“Take, for example, a commercial property with stable lease rental income. If the property value falls, the income yield rises. In the current long-term, low-interest rate environment, this yield increase will be attractive to fixed income investors.”
Some types of property lending may be lower risk than others.
P2P buy-to-let lender Landbay says its type of loans may be less affected by a downturn as there is less reliance on having to sell an asset.
“If there is a material fall in house prices, which one assume goes in hand with a downturn, anything in property sales is likely to fare worse,” John Goodall, chief executive of Landbay, says.
“If properties become harder to sell, the risk of default increases.
“If you are lending in an area like buy-to-let, the sort of lending you are doing is not reliant on sale, we are reliant on demand for a rental property.
“If you look at recent data, fewer people will buy in a downturn and demand for renting increases.”
Goodall adds that it is “dangerous” for investors to lump all property lending together as a single asset class, which may become more apparent in a downturn.
Due diligence is key, both at a platform and investor level.
This will be different depending on the platform and type of security.
Bartaby says investors should look at how sustainable the repayments seem for a borrower, while Mohammadian-Molina says the LTV a lender takes in development lending is important, as is an understanding of the actual project and the exit strategy.
“Obviously lenders themselves might not have time to do all of this, so they need to make sure the platform they choose to invest with does all these steps as part of their underwriting process,” she says.
However, good understanding of a project or LTV may offer little comfort to investors if the asset cannot be sold.
“If the property market completely crashes, then LTVs will matter little,” Schaffer adds. “However, I believe the dip in the UK property market is exaggerated.
“With LTVs, it’s important to scrutinise whether an independent body has assessed what the LTV rate actually is.”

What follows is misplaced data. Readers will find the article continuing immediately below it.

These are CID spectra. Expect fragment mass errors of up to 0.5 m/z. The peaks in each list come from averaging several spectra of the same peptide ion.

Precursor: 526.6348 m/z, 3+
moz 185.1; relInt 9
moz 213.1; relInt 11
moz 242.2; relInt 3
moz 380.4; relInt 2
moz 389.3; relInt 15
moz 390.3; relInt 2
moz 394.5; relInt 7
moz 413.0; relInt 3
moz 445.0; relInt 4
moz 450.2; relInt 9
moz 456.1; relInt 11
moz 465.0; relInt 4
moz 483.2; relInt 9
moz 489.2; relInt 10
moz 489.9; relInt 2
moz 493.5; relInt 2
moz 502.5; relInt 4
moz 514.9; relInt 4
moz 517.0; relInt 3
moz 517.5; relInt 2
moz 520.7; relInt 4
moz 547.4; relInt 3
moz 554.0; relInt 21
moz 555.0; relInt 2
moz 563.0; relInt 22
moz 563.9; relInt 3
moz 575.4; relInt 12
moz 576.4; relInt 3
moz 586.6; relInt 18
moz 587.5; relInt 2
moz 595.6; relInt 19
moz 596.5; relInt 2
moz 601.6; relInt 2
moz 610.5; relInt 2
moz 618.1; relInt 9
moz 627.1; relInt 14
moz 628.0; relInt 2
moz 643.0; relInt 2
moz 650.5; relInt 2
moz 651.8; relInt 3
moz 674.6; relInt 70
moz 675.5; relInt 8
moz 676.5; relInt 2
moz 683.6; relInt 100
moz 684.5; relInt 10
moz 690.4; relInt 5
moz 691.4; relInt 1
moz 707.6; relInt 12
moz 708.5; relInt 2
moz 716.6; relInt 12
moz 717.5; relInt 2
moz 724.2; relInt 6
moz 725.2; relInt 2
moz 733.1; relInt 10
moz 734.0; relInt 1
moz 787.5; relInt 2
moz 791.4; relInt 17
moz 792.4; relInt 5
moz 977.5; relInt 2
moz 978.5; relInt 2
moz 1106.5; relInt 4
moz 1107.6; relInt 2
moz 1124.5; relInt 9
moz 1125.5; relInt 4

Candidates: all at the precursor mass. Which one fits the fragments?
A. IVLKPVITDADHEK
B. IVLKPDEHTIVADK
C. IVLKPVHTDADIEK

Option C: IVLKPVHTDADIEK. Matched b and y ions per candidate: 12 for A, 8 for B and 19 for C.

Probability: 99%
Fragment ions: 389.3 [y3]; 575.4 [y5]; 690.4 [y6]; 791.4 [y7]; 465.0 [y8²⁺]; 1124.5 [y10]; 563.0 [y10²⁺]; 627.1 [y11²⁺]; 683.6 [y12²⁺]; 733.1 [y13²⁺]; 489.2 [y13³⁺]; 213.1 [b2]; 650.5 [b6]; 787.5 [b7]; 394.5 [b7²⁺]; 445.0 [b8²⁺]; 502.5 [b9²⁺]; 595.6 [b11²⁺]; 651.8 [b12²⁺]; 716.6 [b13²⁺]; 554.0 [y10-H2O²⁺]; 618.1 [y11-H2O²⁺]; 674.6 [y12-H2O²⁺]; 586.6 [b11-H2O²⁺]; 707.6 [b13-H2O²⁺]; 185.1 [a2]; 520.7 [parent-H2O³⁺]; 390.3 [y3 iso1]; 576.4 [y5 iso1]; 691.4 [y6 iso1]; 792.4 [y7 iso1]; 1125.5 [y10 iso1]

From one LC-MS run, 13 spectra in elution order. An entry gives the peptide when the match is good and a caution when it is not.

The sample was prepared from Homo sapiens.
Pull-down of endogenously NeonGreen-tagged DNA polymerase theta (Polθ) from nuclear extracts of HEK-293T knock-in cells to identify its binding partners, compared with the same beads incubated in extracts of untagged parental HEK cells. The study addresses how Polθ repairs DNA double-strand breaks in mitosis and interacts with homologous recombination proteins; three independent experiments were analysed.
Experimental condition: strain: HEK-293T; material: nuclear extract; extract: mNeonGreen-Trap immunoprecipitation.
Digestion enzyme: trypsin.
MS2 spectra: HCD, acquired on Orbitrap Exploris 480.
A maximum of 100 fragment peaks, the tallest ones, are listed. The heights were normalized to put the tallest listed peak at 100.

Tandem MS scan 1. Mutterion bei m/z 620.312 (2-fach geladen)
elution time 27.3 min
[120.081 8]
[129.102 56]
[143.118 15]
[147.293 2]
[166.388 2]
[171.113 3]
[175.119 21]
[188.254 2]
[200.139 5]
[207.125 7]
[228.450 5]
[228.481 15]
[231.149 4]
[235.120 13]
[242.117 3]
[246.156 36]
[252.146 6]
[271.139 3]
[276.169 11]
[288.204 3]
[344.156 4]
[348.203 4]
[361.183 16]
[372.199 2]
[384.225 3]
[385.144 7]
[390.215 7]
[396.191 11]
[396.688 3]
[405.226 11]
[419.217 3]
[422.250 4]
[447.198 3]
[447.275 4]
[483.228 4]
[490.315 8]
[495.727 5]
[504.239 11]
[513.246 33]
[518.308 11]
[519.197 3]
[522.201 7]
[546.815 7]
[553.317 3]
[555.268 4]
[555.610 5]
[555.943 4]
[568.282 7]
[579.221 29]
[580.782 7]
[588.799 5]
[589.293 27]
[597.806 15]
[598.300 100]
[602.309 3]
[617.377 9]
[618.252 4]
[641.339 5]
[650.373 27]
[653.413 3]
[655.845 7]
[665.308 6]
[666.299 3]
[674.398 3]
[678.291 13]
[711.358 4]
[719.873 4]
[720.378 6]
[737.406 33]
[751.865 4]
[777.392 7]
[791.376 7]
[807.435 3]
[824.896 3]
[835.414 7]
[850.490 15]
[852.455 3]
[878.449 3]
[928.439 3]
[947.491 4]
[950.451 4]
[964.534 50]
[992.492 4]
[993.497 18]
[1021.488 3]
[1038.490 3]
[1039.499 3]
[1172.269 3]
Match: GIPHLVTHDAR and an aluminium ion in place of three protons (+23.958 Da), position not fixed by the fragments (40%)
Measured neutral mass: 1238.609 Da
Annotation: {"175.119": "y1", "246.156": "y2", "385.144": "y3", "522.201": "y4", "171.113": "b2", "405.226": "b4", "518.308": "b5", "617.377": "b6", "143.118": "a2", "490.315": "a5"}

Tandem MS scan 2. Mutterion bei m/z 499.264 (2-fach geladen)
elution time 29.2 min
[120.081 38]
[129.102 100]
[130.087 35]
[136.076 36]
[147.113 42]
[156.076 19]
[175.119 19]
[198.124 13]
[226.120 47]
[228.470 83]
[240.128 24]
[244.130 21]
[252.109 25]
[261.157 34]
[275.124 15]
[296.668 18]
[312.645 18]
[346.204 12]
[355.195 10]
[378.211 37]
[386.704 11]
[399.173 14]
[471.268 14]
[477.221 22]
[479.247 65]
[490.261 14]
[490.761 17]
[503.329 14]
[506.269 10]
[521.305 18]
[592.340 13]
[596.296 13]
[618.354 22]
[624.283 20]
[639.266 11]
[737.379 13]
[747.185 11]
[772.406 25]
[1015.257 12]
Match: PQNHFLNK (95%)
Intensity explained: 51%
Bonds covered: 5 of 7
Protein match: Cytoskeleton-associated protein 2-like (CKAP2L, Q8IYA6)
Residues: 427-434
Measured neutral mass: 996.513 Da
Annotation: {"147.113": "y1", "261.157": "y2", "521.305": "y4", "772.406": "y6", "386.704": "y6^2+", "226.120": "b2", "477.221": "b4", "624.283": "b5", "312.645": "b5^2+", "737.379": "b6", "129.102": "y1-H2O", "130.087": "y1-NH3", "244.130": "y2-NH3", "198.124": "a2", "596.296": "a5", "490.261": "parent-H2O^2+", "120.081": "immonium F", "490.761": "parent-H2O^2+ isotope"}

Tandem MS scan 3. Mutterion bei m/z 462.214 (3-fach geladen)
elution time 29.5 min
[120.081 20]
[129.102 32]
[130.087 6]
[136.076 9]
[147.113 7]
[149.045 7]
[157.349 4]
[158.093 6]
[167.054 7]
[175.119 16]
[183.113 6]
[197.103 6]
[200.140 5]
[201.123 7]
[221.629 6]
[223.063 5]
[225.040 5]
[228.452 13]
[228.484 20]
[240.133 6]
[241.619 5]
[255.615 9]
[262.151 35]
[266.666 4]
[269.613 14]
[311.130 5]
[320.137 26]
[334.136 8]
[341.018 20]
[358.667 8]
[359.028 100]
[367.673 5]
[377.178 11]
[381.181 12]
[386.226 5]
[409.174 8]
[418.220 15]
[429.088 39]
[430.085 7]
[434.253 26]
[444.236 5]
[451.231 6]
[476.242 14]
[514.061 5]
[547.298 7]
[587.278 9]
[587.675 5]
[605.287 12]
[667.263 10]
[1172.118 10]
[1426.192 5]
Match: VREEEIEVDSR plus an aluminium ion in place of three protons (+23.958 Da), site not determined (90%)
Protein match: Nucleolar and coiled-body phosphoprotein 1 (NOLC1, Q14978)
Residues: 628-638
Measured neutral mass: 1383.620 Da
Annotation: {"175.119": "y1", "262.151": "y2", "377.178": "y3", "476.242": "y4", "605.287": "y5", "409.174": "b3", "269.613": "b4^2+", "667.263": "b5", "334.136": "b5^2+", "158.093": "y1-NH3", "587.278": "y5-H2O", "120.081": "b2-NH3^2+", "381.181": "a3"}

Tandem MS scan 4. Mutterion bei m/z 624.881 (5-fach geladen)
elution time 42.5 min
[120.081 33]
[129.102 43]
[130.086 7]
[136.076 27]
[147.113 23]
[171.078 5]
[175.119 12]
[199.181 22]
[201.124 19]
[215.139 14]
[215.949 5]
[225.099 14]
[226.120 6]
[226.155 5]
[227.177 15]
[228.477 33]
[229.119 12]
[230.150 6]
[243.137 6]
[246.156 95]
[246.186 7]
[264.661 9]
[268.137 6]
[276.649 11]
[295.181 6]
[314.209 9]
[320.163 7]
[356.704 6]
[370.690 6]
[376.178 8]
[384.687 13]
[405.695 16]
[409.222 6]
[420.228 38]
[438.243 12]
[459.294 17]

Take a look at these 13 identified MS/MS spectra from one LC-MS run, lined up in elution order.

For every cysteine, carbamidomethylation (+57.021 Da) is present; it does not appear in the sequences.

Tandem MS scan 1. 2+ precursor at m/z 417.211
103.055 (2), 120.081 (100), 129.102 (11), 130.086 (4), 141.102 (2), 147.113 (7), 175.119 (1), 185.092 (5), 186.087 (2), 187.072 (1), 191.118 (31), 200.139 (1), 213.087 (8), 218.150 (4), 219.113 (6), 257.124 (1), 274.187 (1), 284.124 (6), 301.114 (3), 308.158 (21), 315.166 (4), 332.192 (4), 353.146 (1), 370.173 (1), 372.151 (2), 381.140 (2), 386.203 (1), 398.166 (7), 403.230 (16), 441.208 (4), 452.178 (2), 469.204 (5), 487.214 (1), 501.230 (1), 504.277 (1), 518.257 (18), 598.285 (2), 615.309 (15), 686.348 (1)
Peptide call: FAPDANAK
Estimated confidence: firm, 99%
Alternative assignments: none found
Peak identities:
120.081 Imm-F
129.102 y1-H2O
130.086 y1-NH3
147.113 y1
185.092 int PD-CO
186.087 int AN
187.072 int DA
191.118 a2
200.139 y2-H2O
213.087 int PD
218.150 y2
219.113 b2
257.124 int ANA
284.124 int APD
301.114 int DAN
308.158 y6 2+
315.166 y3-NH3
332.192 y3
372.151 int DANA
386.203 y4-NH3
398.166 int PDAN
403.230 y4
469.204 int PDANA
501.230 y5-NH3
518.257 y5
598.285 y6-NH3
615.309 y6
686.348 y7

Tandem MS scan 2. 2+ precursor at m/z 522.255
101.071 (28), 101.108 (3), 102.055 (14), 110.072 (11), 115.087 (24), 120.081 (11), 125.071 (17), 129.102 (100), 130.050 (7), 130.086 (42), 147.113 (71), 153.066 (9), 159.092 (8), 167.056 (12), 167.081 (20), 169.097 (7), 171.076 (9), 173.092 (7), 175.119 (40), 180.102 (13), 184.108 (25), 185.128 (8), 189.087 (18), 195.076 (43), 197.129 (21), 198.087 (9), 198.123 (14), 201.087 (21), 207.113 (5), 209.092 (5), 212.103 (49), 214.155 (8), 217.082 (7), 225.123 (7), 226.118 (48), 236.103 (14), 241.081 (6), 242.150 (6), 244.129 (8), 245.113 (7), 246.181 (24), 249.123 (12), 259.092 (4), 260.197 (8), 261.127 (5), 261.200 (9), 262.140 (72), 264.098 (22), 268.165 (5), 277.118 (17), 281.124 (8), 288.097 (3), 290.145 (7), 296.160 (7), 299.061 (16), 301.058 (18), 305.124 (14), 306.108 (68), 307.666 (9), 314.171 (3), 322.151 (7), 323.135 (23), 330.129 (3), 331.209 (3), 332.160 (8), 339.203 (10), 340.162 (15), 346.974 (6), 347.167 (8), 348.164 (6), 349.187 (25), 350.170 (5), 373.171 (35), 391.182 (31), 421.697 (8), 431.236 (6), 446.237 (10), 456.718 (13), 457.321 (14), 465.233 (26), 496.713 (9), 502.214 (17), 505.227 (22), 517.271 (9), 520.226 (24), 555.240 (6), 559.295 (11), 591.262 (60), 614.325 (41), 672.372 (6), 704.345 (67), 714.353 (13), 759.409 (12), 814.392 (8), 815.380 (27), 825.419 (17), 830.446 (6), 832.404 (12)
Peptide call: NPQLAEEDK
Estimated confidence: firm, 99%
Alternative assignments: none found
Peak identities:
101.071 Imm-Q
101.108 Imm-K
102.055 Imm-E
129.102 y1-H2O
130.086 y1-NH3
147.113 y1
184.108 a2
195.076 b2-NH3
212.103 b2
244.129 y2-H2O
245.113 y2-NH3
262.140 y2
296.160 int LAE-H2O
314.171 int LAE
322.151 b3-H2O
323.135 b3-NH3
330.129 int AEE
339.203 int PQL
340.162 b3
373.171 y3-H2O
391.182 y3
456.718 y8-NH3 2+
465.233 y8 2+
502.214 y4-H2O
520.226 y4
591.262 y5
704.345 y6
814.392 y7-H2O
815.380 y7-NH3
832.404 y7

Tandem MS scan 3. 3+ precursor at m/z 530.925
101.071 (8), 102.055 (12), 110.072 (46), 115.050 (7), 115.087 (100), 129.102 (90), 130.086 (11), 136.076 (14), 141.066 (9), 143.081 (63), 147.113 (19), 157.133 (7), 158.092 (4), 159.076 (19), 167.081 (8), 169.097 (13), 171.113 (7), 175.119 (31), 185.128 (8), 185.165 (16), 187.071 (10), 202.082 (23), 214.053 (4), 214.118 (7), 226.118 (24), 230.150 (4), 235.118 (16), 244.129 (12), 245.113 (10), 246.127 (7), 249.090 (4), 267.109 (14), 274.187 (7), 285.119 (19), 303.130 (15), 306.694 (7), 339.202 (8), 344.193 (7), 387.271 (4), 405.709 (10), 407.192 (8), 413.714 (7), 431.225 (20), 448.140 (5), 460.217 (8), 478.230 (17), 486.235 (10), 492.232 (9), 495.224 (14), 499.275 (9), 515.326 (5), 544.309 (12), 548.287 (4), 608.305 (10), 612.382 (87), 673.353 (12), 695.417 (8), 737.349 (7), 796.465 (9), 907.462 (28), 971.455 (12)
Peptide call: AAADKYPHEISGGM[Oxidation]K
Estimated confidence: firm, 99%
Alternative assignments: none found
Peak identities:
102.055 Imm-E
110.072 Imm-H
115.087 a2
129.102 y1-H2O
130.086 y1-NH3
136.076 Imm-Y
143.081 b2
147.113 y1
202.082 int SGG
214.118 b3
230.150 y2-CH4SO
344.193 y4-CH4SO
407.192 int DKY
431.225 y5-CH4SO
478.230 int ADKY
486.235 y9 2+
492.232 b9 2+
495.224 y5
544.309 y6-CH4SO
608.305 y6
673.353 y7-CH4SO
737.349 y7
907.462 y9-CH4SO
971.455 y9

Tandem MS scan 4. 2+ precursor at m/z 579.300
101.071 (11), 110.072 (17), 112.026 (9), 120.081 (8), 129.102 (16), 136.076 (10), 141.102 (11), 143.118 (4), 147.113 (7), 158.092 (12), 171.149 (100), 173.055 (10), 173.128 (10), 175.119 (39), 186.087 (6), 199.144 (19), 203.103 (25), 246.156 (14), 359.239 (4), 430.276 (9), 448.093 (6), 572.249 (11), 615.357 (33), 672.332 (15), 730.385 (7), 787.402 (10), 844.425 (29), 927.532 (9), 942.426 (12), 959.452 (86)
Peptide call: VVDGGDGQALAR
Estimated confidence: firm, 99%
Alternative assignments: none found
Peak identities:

Investors can, of course, prepare themselves for dips in returns and the wider P2P market.
“Investors should aim to have good diversification in their portfolio of loans, by region, type of lending and type of property,” Schaffer says.
“Liquidity is also a consideration. There is potentially less flexible liquidity with property P2P loans.”
Beyond checking the underwriting and LTVs, Bristow says there is no substitute for track record and expertise.
“For a marketplace platform to list lending opportunities to investors, it’s not as simple as originating loans,” he explains.
“It’s assessing those loans expertly and making excellent underwriting decisions in advance of listing them on the platform.
“Expertise, security, track record and many of the other factors must come together to ensure high-quality lending opportunities are presented.
“Building a long-term, trusted brand through excellence is how a long-term, sustainable business is created, serving the interests of all parties involved – lenders, borrowers and the shareholders of the platform.”
This is a sentiment backed by other platforms. In uncertain times, specialists may become more important in the property market as investors need to separate the wheat from the chaff.
This article featured in the April issue of Peer2Peer Finance News, now available to read online.